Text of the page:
X-ray of the patient's total femoral prosthesis.

J Bone Jt Infect Image (Click on the image to enlarge.)

Vancomycin was prescribed since surgery. However, the patient suffered prosthesis dislocation some days after, so she underwent a single-step surgical exchange of the acetabular component. Again, S. epidermidis with the same antimicrobial susceptibility profile was isolated in intraoperative cultures.

During the following weeks, the patient underwent several antimicrobial regimes (Table 1) and two plastic surgeries due to poor evolution of the skin and soft tissues surrounding the orthopedic hardware. S. epidermidis was recovered from intraoperative cultures of both surgeries; it showed resistance to all previous oral antibiotics received (Table 1). At this point, limb amputation was considered, but the patient refused.

Four months after the placement of the new TFR, a final surgical attempt including debridement followed by a complex plastic surgery was done. This consisted of a muscle-cutaneous Latissimus Dorsi flap, anastomosed to a neo-vessel done with an arteriovenous loop from saphenous vein. Intraoperative cultures confirmed S. epidermidis persistence. The patient was then treated with daptomycin (700 mg qd ≈ 10 mg/kg qd) plus intravenous fosfomycin (2g qid) for 42 days. The wounds healed successfully, and a progressive decrease of inflammatory signs and acute-phase reactants were observed. The tolerance to the antibiotic treatment was good, with no development of edemas, electrolytic disturbances or increase of the CPK value. After intravenous antibiotic treatment, the patient continued with chronic suppressive oral amoxicillin (1g bid), targeting the previous isolated enterococci.

Since then, the patient has been closely followed in the outpatient clinic (Figure 2). Two years after her last prosthetic surgery she is able to walk with 2 crutches, hip range of motion is 85⁰ flexion, 0⁰ extension, 30⁰ internal rotation, 40⁰ external rotation, 40⁰ abduction and 20⁰ adduction; the knee prosthesis range motion is 80⁰ flexion and 0⁰ extension. She has improved her Enneking functional score by sixteen points compared to her previous TFR. She has shown no clinical signs of infection relapse, and the C-reactive protein value is 1.18 mg/dL.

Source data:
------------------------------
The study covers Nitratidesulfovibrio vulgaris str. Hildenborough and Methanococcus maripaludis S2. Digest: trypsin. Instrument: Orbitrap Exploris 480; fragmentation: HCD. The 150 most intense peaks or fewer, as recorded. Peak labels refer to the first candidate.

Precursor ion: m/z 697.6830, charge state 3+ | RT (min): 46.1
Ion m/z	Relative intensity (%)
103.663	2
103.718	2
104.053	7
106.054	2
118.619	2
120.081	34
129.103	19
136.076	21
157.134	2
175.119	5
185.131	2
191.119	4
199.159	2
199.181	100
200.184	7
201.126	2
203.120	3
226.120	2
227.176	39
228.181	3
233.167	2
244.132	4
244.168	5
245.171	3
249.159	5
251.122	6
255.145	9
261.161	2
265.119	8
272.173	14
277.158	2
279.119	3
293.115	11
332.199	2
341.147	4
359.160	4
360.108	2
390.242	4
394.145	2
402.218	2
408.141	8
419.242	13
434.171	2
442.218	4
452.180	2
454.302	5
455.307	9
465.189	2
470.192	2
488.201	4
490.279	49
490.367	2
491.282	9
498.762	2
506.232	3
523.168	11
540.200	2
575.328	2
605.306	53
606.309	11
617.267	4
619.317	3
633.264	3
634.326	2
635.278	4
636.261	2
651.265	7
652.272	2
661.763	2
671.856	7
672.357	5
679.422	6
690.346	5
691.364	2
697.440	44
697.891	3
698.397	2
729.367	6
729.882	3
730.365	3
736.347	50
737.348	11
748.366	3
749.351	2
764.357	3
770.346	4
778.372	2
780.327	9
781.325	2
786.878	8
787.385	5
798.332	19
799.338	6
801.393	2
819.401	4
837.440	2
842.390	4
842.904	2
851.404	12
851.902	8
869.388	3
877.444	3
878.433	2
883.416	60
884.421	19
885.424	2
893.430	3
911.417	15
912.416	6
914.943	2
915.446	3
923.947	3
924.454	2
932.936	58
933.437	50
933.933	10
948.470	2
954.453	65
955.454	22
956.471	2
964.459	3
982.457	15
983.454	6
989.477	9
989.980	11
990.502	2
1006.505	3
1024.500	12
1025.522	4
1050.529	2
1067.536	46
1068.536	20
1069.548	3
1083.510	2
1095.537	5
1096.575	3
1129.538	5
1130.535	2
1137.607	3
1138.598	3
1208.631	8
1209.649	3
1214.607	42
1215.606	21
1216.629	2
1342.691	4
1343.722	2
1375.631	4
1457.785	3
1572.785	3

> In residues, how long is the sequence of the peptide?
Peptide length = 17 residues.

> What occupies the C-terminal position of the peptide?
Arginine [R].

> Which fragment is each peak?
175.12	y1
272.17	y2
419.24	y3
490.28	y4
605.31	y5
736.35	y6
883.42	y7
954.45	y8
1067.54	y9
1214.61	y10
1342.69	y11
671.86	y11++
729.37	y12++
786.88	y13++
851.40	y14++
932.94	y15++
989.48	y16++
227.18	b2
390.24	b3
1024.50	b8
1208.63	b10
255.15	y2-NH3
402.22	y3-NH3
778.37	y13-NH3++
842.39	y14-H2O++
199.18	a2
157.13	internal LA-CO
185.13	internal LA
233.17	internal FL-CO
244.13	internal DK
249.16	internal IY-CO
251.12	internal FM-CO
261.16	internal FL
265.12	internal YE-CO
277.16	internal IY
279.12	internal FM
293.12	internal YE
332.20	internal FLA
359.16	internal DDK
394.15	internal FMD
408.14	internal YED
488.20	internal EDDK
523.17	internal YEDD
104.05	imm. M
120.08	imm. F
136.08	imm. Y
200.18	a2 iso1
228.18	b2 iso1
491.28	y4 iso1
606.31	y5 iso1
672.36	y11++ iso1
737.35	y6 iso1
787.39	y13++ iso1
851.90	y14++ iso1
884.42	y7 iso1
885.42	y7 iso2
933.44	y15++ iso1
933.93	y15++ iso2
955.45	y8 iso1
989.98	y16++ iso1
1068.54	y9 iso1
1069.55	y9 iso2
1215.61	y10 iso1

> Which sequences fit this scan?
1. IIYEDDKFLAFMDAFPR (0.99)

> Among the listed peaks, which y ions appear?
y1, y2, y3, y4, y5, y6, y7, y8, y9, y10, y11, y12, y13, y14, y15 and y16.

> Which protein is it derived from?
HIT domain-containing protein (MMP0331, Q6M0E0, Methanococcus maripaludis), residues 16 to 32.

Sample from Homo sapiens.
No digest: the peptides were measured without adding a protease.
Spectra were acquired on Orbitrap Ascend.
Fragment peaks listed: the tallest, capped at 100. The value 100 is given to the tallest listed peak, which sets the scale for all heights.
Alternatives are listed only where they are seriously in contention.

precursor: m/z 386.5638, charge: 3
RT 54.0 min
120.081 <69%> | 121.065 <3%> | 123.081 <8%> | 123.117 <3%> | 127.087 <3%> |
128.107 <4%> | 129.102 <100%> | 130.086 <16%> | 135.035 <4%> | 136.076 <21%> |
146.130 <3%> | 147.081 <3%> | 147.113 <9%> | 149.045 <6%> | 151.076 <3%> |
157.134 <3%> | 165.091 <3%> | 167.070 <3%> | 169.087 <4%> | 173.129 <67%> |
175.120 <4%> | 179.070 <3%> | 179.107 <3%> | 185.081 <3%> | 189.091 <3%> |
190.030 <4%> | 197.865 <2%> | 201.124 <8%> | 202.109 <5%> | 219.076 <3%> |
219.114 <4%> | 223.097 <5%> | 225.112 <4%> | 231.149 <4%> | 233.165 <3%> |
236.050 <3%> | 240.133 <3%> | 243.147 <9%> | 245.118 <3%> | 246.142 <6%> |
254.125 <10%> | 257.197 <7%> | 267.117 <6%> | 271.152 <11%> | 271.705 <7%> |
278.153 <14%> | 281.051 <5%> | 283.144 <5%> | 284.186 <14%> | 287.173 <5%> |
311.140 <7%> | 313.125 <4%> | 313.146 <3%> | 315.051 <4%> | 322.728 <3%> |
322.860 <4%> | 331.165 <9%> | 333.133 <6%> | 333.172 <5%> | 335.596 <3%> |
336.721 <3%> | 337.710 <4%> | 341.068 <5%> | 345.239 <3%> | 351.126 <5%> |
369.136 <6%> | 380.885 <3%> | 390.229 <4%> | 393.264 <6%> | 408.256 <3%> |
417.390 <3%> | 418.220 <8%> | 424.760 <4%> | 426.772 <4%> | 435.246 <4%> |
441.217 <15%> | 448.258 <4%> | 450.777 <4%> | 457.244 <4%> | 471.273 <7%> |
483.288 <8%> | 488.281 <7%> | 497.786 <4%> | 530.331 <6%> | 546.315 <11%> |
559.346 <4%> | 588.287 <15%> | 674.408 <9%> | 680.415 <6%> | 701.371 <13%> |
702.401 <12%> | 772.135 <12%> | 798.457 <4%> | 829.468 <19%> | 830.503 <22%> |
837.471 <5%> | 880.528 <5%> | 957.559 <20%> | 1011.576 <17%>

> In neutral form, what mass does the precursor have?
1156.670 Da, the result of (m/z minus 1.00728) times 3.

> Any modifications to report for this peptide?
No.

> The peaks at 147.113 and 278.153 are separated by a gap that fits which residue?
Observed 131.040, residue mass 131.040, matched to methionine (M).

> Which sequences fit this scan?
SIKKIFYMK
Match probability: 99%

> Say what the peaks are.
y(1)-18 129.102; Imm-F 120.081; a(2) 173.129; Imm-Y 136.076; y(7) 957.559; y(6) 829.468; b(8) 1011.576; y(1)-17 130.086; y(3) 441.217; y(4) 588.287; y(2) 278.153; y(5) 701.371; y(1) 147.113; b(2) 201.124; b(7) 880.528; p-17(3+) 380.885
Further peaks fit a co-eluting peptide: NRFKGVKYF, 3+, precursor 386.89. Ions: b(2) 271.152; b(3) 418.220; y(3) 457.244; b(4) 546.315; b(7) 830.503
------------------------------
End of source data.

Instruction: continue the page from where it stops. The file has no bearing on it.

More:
This is, to the best of our knowledge, the first report on the successful use of the combination of daptomycin plus fosfomycin for staphylococcal prosthetic joint infection managed with implant retention. Our patient has proved to be infection-free for the last two years, in spite of the staphylococcal multi-drug resistance, the complexity of the orthopedic device and the need of a technically challenging plastic surgery.

 Table 1 

Antimicrobial susceptibility profile over time of Staphylococcus epidermidis

Surgical procedure*Reimplantation
27th Jan
(day 0)
*Luxation - Acetabular exchange
(day 8)
*Gastrocnemius flap
(day 48)
*Muscular flap removal
(day 106)
*New muscular flap
(day 119)
PenicillinAmpicillin, Ceftriaxone, AmoxicillinRVancomycinRRifampin, Fusidic acid, AmoxicillinRLinezolid, AmoxicillinRVancomycinRDaptomycin plus fosfomycin
Fusidic acidS--R-

Text in vertical columns (*) refers to antimicrobial treatment received between surgical procedures. Squared boxes (italic font) point out the acquisition of resistance. R: resistant; S: susceptible. The antimicrobial susceptibility testing was performed by MicroScan WalkAway® system (Siemens Healthcare Diagnostics, Deerfield, IL, USA), and isolates were categorized according to the European Committee on Antimicrobial Susceptibility Testing (EUCAST) clinical breakpoints. The hyphen (-) denotes that the antimicrobial susceptibility was not tested.†Daptomycin MIC was 0.5 mg/L. ‡Fosfomycin MIC was ≤32 mg.